10 Unexpected Products From Famous Brands That Are Sharply Different From Their Usual Products

When we encounter a familiar brand, it often triggers an immediate mental association with the products or services for which that company is primarily recognized. Typically, a brand is synonymous with a specific niche, which benefits the brand by preventing consumer confusion and fostering brand loyalty as people make purchasing decisions based on the established reputation.

However, many renowned companies have ventured into unexpected side projects that deviate from their primary focus, challenging our conventional expectations of their product lines. For instance, Toyota, primarily known for manufacturing cars, has explored diverse ventures. How does a tire manufacturer like Michelin become linked to the restaurant industry? And why does Volkswagen seem to dabble more in sausages than automobiles?

What other companies have developed or are still involved in the production of products that, at first glance, appear unrelated to their core business?

Lamborghini tractor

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Lamborghini Trattori was created by Ferruccio Lamborghini, who also founded the famous automobile brand.

Toyota sewing machine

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That same car company Toyota Motor is part of the Toyota Group, which also has a branch that produces weaving machines, spinning machines and sewing machines.

Colgate Meals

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The company, known for its toothpaste, dabbled in frozen processed foods in the 1980s, but that industry was quickly phased out.

Cosmopolitan yoghurt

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The famous fashion magazine released the branded yoghurts in the late ’90s, but like Colgate’s lasagna, the product was pulled from shelves after a couple of years due to poor sales.

Cheetos Lip Balm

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In the 2000s, Cheetos did release a chip-flavored lip balm, but it was another unsuccessful experiment.

Samsung excavator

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How far Samsung has moved away from TVs and smartphones! But this is really an excavator from Samsung Heavy Industries, which, as in the case of Toyota, is part of the Samsung Group of companies.

The Michelin Restaurant Guide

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Surprisingly, the same Michelin company famous for its tire production across a wide range of vehicles and its tire stack mascot has successfully ventured into the realm of the restaurant business, and this venture has endured for quite some time.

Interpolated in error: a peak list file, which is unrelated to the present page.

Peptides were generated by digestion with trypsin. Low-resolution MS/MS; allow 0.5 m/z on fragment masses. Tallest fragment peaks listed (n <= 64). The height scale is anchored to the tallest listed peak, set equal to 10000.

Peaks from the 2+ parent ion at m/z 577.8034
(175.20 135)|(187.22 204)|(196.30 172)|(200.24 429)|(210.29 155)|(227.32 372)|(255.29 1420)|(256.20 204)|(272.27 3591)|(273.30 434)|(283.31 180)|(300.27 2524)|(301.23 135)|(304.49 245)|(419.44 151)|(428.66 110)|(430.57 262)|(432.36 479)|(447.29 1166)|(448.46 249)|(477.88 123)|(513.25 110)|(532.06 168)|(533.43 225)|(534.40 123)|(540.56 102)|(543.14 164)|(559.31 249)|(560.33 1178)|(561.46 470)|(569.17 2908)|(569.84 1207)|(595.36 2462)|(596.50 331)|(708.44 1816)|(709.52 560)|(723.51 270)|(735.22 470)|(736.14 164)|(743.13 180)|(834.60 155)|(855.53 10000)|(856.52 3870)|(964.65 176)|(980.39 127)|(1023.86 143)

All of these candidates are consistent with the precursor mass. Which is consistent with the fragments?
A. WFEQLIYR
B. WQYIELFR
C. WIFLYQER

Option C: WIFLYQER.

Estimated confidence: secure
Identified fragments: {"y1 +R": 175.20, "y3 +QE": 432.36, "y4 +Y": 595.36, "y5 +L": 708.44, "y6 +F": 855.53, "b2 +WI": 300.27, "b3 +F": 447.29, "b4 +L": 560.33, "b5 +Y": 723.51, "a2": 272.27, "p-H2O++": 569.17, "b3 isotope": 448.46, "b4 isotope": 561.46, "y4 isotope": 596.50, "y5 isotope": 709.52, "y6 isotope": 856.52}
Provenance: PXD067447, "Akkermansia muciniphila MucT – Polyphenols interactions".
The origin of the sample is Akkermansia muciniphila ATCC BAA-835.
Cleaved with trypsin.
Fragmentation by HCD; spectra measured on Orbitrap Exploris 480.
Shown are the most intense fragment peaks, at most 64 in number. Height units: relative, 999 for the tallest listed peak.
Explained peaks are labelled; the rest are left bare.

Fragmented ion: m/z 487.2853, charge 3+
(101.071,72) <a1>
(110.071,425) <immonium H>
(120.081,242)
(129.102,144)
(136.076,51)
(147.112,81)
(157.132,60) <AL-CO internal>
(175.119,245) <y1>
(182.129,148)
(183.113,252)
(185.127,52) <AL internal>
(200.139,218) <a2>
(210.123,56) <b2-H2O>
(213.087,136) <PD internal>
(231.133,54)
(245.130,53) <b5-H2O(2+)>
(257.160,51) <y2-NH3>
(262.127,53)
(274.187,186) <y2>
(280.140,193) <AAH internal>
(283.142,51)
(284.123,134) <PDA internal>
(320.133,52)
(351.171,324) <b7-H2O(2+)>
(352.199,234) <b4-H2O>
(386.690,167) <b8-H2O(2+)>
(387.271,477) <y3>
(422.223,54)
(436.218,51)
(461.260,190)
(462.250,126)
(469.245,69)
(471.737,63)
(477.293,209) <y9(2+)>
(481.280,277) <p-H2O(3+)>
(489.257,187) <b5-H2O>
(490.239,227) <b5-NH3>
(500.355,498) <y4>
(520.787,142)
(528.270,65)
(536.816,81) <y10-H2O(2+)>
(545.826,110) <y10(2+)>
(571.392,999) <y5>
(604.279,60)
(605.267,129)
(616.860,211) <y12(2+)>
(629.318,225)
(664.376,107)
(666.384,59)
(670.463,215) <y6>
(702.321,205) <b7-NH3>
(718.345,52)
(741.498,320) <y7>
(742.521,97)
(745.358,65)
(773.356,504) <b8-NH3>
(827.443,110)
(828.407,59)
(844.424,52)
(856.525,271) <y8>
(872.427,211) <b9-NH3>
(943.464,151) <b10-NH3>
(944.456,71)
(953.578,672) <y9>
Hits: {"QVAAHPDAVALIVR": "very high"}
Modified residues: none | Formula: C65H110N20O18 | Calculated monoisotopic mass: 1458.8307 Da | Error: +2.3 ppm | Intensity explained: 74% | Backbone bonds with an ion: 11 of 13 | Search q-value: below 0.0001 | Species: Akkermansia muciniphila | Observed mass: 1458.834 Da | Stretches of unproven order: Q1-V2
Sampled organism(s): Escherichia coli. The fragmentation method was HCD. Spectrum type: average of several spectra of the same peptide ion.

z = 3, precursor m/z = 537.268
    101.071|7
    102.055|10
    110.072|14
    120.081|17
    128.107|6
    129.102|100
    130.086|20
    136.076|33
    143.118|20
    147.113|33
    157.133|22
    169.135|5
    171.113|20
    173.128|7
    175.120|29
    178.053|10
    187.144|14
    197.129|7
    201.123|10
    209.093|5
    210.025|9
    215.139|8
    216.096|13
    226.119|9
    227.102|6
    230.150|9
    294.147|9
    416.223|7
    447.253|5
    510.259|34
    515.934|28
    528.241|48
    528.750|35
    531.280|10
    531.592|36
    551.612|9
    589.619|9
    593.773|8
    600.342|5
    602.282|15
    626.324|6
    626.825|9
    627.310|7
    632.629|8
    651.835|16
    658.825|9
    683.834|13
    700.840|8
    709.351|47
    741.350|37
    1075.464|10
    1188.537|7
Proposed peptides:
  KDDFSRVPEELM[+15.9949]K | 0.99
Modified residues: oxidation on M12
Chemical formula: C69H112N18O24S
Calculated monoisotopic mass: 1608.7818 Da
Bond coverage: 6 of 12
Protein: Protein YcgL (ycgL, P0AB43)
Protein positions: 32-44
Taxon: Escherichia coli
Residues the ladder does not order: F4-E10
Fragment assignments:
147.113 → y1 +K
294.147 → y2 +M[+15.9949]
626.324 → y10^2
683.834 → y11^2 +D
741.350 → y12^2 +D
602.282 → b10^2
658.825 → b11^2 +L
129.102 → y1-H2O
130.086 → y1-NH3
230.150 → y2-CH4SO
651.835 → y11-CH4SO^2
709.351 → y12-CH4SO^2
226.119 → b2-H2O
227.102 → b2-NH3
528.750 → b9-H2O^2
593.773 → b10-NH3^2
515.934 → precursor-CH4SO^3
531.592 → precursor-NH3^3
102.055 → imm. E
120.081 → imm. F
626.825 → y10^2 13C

Published in 1900, the Michelin Red Guide has evolved into one of the most authoritative publications for rating European restaurants, including those in Moscow. The guide’s influence is so significant that even a mere mention of a restaurant within its pages, even without the awarding of stars, signifies recognition of the chef’s exceptional skill and provides a substantial boost to the establishment’s commercial success.

Volkswagen Sausages

Julian Stratenschulte

Since 1973, Volkswagen has been producing Volkswagen Currywurst sausages, and for one of the world’s most renowned automakers, this endeavour is no laughing matter. In a curious twist, these sausages bear the label of a “Genuine Volkswagen Part” and have even been assigned their own unique part number, 199 398 500 A.

Yet, the robust sales of these sausages suggest that Volkswagen could almost be perceived as a sausage manufacturer with a side venture in automobile production. Astonishingly, for more than the past five years, the company has been selling more sausages (approximately 7 million annually) than its automobiles or any other automotive components.

Peugeot Pepper Shaker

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Surprisingly, Peugeot had been crafting salt and pepper mills since 1840, long before the company ventured into car manufacturing. To this day, these mills remain an integral part of the company’s product range and are celebrated for their exceptional reliability.

Zippo Perfume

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The renowned manufacturer of lighters, Zippo, has ventured into the world of perfume, catering to both men and women. Interestingly, the design of the perfume bottles didn’t require much contemplation; they are stylized to resemble the iconic Zippo lighters.

Bonus: Guinness – A Renowned Beer Brand and the “Book of Records”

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Guinness is one of the most prominent examples of a brand with wide-ranging influence. While still producing its world-famous beer, the company unexpectedly took on the role of founding the renowned “Book of Records,” with its first edition published in 1955. It was only nearly 50 years later, in 2001, that Guinness decided to sell the rights to the publication, deeming it no longer aligned with their core brand.

In fact, when you think of the word “Guinness,” does it conjure up more associations with beer or with the famous record-keeping publication?